Hide this page
>

Cambridgeshire & Peterborough Children & Young People Mental Health Support

Who else can help me?

LOSING A LOVED ONE~BEREAVEMENT

The death of a loved one can be devastating,bereavement affects people in different ways. There's no right or wrong way to feel.

Stages of bereavement or grief

Experts generally accept there are four stages of bereavement: 

  • accepting that your loss is real
  • experiencing the pain of grief
  • adjusting to life without the person who has died 
  • putting less emotional energy into grieving and putting it into something new – in other words, moving on

You'll probably go through all these stages, but you won't necessarily move smoothly from one to the next. Your grief might feel chaotic and out of control, but these feelings will eventually become less intense.

Feelings of grief

Give yourself time – these feelings will pass. You might feel:

  • shock and numbness – this is usually the first reaction to the death, and people often speak of being in a daze
  • overwhelming sadness, with lots of crying
  • tiredness or exhaustion
  • anger – for example, towards the person who died, their illness, or God
  • guilt – for example, guilt about feeling angry, about something you said or didn't say, or about not being able to stop your loved one dying

Coping with grief

Talking and sharing your feelings with someone can help. Don't go through this alone. For some people, relying on family and friends is the best way to cope. 

If you don't feel you can talk to them much – perhaps you aren't close, or they're grieving, too – you can contact local bereavement services through:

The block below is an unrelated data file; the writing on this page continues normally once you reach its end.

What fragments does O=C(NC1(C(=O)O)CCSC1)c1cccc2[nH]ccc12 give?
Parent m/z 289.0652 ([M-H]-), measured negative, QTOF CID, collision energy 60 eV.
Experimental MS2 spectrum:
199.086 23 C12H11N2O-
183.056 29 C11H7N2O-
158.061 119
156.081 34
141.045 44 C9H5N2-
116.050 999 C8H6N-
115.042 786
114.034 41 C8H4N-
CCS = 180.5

Cruse Bereavement offer advice,support ( including counselling) and information for those that have lost a loved one. 

 

Stars new logo

Stars Cambridge 

Supporting Young People Facing Grief. Everyone will experience,bereavement during their life, but for young people, the death of a parent or another important person in their lives can be terrible to deal with.

Young people need time to be listened to and to speak about their fears and hopes for the future, but sometimes that’s difficult when others in the family are coping with their own grief. It can be helpful for young people to have support from someone outside of the family, to enable them to share their thoughts and emotions, which if left unexpressed, can lead to anger, disruptive behaviour and concentration issues at school.

Our counsellors, in Cambridgeshire, can help by listening and encouraging young people to express their painful emotions through creative play and work.

 

The Sue Ryder Charity charity offers emotional support going through grief or for those that have a relative with a terminal illness. http://www.sueryder.org/advice-support/grief-publication

Child Bereavement UK is a national charity which offers support to Children facing bereavement or to families having experienced the loss of a child.

BBC Radio 1 has lots of information for young people on coping with grief Please see here

The NHS has lots of useful advice and support during Bereavement which can be found HERE

Pop star  George Shelley from Union J talks about his struggle with grief following the death of his sister-watch the programme on BBC iplayer HERE

 

Comments

No comments have been left for this article

Have your say...

Your name will be published alongside your comment but we will not publish your email address.

All comments will be reviewed by a moderator before being published.

Please ensure you complete all fields marked as mandatory.

Online Poll

Did you find the information you were looking for on the Keep your head website ?
How did you hear about Keep your head website ?
We'd like to promote this website to young people via social media. What forms of social media do young people use the most?